The Need to Address Real Drivers of Healthcare Costs

The Need to Address Real Drivers of Healthcare Costs

07.20.11 | By

You should check-out the piece by Ken Thorpe that recently ran in U.S. News & World Report's Health section. The piece is entitled: Health Reform That Passes the Buck Is Short-Sighted. Writing on how we need to do a better job addressing cost drivers in healthcare, Dr. Thorpe points out:

"Rising rates of largely preventable chronic illnesses are a key driver of rising spending in Medicare and Medicaid. For Medicare, six conditions-diabetes, hypertension, hyperlipidemia, asthma and pulmonary disease, arthritis, and depression account for 40 percent of the growth in Medicare spending. These increases are all the result of the rising share of seniors treated for these conditions. In Medicare, the prevalence of diabetes has doubled since 1987 to 22 percent, while treatment for mental disorders tripled to 23 percent over the same period. Over 95 percent of spending in Medicare is linked to chronically ill patients-including 50 percent of Medicare patients treated for five or more conditions during the year. Yet, in traditional Medicare there is no care coordination at all. As a result, Medicare will spend $250 billion over the next decade on potential preventable hospital readmissions that effective care coordination could largely eliminate."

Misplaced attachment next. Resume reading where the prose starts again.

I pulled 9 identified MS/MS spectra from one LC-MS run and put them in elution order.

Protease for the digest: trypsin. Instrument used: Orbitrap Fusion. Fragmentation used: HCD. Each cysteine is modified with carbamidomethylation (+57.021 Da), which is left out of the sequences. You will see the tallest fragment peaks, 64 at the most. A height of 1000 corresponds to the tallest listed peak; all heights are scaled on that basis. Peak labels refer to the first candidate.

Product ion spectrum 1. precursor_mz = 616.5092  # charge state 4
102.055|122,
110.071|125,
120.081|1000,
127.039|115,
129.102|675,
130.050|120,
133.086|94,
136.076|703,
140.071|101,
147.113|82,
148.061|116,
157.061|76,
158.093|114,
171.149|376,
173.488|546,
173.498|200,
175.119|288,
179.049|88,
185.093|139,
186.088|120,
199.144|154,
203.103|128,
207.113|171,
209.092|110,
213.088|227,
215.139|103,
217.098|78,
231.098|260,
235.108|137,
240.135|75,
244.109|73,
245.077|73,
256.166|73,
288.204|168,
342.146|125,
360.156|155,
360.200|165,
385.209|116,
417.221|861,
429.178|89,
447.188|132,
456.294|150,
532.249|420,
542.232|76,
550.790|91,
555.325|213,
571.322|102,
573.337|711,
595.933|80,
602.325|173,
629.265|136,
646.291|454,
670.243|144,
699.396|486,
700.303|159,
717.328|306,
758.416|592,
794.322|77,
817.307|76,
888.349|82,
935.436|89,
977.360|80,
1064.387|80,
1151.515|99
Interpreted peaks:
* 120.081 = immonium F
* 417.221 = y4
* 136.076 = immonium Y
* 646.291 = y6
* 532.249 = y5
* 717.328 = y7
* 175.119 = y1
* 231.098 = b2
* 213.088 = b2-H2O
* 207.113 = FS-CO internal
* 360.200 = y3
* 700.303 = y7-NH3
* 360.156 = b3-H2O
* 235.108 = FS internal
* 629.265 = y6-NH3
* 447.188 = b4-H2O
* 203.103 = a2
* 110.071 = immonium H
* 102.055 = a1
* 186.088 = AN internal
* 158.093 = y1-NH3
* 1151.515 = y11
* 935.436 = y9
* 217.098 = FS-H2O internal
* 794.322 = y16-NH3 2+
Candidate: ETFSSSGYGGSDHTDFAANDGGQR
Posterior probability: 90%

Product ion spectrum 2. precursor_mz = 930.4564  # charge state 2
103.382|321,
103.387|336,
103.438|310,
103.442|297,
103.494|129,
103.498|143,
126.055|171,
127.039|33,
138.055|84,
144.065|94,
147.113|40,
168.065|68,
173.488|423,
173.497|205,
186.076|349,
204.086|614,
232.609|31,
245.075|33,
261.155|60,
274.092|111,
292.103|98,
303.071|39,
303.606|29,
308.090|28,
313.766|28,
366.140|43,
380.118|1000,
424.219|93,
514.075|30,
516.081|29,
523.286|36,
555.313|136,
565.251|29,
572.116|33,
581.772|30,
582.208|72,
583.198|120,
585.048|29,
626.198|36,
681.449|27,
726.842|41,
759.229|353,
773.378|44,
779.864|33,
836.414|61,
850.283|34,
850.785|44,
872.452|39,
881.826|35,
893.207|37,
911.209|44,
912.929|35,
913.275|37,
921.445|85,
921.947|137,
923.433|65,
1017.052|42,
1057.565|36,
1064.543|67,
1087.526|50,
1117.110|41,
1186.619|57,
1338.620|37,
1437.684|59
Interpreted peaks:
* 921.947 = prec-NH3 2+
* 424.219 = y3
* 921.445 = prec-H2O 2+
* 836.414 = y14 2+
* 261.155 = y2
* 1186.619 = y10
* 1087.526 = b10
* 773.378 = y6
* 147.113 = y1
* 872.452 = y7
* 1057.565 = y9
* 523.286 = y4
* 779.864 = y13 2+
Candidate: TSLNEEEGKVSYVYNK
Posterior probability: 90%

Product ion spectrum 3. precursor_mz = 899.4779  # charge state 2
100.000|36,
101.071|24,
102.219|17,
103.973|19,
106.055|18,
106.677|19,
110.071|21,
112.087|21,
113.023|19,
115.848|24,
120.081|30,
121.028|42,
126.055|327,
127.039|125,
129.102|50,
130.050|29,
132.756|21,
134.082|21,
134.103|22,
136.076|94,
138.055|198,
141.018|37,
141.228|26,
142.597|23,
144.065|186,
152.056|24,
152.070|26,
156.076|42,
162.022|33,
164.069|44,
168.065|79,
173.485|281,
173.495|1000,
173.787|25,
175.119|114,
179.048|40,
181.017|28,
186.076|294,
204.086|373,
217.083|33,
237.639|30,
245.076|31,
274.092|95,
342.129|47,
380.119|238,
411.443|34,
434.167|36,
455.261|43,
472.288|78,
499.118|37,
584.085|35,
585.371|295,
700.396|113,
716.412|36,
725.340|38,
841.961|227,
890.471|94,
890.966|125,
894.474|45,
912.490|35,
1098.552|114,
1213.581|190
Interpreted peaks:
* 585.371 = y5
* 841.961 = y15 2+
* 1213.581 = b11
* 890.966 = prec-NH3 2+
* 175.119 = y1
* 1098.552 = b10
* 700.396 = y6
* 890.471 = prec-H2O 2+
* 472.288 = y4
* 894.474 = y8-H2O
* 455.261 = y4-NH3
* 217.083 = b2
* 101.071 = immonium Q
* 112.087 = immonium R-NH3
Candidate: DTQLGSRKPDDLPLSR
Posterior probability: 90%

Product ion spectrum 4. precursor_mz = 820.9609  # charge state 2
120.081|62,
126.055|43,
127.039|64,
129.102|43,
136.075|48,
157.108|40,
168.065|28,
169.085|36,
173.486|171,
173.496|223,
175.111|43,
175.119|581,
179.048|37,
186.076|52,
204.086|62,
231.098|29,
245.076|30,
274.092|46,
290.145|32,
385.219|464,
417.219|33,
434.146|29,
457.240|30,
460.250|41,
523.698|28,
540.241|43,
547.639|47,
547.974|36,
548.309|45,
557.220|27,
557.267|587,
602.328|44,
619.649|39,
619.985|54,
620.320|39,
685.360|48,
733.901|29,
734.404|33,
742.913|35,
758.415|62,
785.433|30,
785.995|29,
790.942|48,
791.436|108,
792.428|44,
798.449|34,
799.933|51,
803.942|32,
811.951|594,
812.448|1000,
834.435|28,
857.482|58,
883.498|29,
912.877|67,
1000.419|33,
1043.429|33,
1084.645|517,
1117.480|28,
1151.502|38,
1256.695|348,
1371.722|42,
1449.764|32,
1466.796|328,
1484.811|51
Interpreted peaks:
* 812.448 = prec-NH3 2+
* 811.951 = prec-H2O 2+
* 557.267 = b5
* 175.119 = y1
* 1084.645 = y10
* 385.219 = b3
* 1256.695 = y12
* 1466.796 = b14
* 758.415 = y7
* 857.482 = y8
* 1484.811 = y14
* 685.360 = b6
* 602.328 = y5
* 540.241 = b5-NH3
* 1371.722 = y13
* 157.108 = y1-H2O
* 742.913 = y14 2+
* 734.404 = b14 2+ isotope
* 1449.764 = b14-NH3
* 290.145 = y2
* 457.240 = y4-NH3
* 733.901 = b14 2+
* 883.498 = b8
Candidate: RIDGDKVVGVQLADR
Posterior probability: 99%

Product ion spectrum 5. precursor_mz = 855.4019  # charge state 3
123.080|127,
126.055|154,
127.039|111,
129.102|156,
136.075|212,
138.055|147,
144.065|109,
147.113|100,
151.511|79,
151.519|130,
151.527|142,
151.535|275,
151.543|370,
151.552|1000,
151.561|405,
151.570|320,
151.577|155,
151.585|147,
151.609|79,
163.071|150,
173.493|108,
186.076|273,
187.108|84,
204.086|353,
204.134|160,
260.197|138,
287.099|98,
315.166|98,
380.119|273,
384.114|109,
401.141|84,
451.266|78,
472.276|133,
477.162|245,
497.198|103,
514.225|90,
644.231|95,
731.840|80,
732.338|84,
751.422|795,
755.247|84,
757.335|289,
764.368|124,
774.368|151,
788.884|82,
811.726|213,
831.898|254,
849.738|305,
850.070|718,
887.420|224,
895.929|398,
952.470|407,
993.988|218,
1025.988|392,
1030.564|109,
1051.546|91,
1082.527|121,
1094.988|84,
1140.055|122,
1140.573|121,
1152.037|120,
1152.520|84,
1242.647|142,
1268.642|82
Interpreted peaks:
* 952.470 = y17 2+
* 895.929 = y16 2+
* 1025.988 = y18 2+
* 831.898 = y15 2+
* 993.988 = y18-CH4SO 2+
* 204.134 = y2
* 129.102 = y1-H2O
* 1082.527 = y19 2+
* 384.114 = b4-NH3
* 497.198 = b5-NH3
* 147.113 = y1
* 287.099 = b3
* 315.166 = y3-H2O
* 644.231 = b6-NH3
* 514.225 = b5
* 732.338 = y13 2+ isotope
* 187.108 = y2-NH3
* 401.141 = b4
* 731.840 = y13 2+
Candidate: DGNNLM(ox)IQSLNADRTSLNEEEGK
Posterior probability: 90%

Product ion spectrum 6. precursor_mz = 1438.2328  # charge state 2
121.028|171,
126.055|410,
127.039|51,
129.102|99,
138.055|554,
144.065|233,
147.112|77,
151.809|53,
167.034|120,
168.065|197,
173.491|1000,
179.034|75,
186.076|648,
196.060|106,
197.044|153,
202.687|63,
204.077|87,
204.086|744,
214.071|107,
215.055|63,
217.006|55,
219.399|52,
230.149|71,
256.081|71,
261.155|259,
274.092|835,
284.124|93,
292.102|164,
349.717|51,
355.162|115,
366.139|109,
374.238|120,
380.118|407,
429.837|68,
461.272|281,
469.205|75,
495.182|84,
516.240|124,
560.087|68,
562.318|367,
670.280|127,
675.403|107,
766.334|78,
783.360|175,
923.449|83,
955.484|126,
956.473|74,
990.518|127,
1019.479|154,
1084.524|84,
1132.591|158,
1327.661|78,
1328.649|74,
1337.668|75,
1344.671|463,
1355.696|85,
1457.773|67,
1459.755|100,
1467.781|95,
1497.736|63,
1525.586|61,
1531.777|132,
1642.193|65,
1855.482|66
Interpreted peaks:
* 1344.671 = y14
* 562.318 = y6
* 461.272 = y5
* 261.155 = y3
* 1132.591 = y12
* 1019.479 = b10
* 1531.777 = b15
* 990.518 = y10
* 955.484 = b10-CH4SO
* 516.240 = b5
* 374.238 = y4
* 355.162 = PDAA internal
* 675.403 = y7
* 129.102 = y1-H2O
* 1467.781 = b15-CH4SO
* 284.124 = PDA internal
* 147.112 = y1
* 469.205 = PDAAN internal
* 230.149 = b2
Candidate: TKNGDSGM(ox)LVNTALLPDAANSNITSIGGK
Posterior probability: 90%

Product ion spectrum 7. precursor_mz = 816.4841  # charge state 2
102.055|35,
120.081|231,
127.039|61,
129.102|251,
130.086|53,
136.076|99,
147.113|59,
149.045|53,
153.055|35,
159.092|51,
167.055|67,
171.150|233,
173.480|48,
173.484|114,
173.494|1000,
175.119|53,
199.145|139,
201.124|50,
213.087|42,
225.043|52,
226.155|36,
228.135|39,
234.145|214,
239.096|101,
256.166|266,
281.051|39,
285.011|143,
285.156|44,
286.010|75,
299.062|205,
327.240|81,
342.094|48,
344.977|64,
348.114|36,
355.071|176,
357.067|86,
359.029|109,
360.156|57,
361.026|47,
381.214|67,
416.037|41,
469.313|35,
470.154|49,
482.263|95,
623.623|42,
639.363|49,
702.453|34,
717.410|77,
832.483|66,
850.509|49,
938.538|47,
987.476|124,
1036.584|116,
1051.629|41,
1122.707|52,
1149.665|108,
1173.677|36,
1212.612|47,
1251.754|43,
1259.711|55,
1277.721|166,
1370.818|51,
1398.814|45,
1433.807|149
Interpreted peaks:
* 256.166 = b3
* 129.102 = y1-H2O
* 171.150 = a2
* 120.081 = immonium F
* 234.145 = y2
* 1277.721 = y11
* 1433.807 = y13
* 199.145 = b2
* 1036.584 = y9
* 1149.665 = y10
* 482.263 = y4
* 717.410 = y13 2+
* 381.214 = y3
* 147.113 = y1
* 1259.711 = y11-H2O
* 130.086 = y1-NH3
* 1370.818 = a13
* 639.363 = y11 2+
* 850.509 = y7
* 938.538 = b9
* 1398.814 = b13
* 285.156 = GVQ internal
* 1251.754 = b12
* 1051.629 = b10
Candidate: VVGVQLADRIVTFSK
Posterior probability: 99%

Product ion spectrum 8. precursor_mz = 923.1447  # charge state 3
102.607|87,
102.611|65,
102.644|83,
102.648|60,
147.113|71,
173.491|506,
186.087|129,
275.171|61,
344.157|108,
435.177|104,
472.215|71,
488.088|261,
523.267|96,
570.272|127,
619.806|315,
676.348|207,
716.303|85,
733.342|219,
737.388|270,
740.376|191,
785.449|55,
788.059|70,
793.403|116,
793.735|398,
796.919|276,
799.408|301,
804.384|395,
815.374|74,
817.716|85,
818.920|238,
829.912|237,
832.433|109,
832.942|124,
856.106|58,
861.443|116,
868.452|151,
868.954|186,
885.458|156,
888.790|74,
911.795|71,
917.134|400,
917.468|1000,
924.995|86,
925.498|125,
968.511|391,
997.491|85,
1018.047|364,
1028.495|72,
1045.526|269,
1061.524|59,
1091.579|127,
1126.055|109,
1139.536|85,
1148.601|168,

Dr. Thorpe is the Robert W. Woodruff Professor and chairman of the Department of Health Policy and Management, Rollins School of Public Health at Emory University. He was deputy assistant secretary for health policy from 1993 to 1995. Dr. Thorpe also heads the Partnership to Fight Chronic Disease, a coalition of hundreds of patient, provider, community, business and labor groups, and health policy experts, committed to raising awareness of the number one cause of death, disability and rising health care costs: chronic disease.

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